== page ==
Nate Jung on the use of generative AI as an educational tool

UW-Madison professor and editor Nate Jung describes how students can approach using generative AI to improve reading and writing skills while remaining mindful of its limitations as a teaching tool.

By Jane McCauley | Here & Now

January 9, 2024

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Jane McCauley:
Would you say you kind of think of generative AI or ChatGPT as more, like you said, as a tool rather than something to actually create content or writing samples for students?

Nate Jung:
I do tend to think of it as a tool, which is a problematic metaphor in some senses because every tool has its own affordances and limitations and tools ask you to do certain things, right? But in this case, I think a tool is an appropriate metaphor. It is one tool in a students or writer's or reader's toolkit, and it is something that they can pull out on certain types of occasions to assist them in certain types of tasks. And one of the things that I've really kind of come to accept and just know over years of teaching and before that and ongoing years of writing and reading myself, is that everybody has their own relationship to reading and writing. And everyone has their own strengths and weaknesses on those points. And for that reason, I think it's important, I think it's critical that we teach students to identify their strengths as writers and readers, and identify their areas for improvement as writers and readers, and then figure out exactly which tools can help 'em supplement or augment those areas and which are to be avoided. And ChatGPT's just another one of those tools in the toolkit.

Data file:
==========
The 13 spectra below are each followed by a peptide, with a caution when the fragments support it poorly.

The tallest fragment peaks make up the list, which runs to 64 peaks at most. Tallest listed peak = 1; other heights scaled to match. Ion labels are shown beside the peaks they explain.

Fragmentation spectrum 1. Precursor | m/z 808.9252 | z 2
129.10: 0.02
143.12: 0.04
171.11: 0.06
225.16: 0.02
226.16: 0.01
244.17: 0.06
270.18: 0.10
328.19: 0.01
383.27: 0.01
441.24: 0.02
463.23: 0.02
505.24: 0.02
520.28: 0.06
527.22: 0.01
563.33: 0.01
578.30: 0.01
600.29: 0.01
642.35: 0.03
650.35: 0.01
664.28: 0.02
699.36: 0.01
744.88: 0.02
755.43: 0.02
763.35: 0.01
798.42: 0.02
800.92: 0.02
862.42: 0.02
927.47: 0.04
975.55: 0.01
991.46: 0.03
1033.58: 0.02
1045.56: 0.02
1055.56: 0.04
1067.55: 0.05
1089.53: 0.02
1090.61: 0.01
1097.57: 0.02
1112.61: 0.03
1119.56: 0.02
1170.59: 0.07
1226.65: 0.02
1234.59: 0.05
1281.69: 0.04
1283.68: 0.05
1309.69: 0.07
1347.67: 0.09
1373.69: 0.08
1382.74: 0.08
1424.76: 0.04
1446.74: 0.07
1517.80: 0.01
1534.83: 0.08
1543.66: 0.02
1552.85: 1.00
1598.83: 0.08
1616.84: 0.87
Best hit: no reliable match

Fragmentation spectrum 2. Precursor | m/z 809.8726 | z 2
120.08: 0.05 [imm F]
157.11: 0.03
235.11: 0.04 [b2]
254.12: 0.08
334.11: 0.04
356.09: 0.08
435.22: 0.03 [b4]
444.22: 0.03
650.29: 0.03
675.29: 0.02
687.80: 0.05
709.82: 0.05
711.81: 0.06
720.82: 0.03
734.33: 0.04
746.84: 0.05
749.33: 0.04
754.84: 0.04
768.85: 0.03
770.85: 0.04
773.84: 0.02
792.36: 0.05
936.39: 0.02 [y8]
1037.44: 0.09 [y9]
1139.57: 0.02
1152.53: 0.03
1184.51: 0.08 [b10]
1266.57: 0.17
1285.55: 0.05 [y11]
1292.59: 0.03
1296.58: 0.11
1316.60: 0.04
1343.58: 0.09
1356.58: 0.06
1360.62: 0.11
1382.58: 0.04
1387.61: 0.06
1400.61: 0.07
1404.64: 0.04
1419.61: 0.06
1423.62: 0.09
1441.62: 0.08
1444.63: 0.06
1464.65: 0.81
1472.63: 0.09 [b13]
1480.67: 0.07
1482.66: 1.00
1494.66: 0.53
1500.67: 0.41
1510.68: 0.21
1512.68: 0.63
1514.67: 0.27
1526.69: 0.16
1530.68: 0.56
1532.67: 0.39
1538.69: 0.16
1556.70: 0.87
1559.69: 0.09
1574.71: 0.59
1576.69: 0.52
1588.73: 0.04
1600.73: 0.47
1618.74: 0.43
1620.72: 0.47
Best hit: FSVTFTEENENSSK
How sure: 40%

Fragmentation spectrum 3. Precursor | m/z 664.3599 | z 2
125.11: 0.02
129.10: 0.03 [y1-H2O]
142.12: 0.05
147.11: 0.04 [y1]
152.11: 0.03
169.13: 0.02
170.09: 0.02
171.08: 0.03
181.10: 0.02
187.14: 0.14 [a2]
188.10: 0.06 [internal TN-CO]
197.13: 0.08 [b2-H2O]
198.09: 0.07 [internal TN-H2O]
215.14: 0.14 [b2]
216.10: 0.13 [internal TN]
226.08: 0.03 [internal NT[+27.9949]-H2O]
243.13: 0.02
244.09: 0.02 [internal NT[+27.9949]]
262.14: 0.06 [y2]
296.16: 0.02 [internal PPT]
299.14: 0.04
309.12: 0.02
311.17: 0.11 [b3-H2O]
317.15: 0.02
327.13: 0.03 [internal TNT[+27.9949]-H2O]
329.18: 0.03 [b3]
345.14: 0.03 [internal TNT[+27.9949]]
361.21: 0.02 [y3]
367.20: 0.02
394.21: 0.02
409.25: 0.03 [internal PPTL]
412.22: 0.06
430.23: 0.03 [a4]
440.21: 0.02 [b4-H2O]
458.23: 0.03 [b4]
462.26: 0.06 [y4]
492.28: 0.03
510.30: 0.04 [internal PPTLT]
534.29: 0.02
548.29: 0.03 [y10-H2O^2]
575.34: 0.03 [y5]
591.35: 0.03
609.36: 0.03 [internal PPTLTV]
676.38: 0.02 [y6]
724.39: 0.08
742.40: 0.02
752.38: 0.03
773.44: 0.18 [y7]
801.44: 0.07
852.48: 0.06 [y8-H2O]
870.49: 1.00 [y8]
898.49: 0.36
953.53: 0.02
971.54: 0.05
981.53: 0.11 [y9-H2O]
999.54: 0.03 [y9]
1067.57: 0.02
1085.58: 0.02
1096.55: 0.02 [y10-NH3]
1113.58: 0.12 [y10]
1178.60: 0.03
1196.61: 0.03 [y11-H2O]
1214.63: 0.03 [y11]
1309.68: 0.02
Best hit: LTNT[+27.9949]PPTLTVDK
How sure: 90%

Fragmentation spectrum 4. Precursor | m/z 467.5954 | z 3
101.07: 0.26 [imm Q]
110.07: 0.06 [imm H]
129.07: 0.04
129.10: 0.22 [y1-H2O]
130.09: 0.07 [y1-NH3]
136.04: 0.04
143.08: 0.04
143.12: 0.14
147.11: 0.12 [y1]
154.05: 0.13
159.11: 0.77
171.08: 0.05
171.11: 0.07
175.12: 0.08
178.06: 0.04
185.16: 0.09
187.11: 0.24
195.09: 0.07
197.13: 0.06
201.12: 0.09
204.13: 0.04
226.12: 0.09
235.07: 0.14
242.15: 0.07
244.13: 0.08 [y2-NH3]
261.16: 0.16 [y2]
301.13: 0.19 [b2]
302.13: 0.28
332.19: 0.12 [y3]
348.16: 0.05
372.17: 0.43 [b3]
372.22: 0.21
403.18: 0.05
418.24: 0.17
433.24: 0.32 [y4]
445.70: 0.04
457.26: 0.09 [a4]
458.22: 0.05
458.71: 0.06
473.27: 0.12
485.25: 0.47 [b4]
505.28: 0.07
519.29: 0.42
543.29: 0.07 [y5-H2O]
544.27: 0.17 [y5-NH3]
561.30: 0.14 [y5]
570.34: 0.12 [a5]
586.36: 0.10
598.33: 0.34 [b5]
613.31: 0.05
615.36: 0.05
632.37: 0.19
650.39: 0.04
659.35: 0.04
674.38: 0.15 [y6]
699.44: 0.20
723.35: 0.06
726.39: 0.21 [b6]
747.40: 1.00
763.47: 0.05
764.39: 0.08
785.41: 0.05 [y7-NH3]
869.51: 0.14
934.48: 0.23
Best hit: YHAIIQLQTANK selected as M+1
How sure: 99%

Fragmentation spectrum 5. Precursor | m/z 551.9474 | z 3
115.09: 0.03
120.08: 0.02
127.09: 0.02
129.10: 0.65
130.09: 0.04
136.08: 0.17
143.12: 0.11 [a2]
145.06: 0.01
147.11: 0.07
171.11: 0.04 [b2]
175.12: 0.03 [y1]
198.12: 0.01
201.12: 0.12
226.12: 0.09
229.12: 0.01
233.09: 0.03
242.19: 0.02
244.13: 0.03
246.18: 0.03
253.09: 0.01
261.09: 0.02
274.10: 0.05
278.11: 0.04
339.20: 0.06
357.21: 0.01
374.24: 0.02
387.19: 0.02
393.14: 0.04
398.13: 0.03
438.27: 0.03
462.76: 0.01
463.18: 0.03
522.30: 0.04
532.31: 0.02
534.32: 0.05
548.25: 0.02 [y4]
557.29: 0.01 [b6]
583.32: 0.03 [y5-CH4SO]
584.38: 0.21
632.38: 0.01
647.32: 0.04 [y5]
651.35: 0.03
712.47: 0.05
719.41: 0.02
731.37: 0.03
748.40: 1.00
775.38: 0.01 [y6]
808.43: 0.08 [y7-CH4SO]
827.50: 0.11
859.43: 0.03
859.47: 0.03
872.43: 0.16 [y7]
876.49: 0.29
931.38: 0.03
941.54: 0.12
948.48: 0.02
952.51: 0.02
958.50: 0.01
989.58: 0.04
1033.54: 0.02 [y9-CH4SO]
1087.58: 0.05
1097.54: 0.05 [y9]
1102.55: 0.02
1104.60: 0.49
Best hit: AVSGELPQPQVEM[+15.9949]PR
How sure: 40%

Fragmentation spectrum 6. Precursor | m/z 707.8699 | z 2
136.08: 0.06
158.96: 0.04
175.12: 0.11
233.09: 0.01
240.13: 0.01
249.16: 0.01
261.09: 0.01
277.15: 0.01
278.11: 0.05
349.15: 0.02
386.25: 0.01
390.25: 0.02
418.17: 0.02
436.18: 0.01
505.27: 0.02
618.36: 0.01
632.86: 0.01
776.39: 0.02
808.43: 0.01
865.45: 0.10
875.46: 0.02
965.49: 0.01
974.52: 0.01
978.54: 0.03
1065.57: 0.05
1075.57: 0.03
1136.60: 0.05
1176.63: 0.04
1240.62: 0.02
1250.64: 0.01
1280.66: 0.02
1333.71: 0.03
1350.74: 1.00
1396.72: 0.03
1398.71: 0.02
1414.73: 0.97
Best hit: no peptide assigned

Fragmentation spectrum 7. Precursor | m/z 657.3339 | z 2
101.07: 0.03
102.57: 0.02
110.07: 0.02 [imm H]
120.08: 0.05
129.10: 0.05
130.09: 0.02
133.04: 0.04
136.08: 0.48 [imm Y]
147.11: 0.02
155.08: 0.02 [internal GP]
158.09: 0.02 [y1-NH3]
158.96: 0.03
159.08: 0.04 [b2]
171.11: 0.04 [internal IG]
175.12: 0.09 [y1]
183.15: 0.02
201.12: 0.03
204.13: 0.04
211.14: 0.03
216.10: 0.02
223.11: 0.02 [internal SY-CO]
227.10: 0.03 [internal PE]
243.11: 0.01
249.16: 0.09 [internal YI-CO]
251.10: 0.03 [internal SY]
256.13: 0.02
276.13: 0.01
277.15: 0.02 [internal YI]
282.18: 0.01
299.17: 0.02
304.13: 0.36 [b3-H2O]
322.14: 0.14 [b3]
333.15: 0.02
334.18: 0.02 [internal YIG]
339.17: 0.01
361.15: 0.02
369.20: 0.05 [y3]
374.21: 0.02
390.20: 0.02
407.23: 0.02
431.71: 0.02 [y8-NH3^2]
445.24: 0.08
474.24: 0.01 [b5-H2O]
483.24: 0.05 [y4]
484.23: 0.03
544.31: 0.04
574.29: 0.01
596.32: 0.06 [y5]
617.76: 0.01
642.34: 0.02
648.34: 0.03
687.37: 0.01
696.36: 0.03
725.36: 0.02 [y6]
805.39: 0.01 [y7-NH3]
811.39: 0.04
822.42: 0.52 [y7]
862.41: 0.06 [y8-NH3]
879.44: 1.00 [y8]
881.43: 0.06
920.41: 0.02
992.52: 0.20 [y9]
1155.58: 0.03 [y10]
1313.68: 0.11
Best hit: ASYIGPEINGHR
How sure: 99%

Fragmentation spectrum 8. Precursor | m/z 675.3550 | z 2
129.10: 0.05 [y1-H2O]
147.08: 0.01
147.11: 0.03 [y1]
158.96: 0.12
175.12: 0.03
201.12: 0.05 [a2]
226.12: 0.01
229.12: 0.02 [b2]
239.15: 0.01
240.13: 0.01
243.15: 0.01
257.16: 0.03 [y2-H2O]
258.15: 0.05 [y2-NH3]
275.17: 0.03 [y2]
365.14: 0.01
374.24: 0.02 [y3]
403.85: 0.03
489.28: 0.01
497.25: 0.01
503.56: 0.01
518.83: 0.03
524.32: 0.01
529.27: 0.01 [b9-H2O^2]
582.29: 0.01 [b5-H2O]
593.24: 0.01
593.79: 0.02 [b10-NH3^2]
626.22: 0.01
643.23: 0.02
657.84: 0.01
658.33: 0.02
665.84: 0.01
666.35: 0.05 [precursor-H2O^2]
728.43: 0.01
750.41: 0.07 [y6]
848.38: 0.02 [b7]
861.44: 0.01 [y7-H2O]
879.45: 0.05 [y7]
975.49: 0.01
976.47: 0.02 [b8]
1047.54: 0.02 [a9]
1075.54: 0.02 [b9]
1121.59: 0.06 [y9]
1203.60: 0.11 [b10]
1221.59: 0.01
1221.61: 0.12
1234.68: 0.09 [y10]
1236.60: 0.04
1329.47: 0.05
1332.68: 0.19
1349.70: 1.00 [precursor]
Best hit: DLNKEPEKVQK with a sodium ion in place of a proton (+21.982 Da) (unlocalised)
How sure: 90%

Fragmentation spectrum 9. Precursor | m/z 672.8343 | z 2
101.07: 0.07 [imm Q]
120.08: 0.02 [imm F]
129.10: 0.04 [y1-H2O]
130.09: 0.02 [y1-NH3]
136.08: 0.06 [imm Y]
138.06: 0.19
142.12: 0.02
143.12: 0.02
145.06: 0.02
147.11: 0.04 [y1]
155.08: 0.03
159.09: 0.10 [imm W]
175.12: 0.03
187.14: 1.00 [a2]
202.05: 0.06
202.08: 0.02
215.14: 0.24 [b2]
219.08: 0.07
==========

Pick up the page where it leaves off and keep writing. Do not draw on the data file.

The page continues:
Jane McCauley:
Absolutely. So what, if any, problems or hesitations do you or teachers or students feel about generative AI being used?

Nate Jung:
Yeah, that's another great question. One of the things that I've been really surprised about this semester is the number of students who seem genuinely opposed to using it. Genuinely opposed. I believe them. I don't think they're just telling me that, I really believe that they are against it for different reasons. I think everyone that's against ChatGPT or opposes it in some ways, like there are different reasons for it. But back to your point, some of them are opposed to it for privacy reasons. They don't want to give their information to OpenAI, which I get. Some of them are opposed to it because they frankly have said very directly, "I want to earn this myself. I'm taking this class, I'm here, I have to be here. I want to gain these certain skills myself, and I don't feel right about kind of offloading it to a machine." Others are worried about plagiarism or being accused of plagiarism, and others are just worried about the final quality of the writing and how it might impact their grade. So those are all concerns that students have raised to me directly and in support of their decision not to use the technology.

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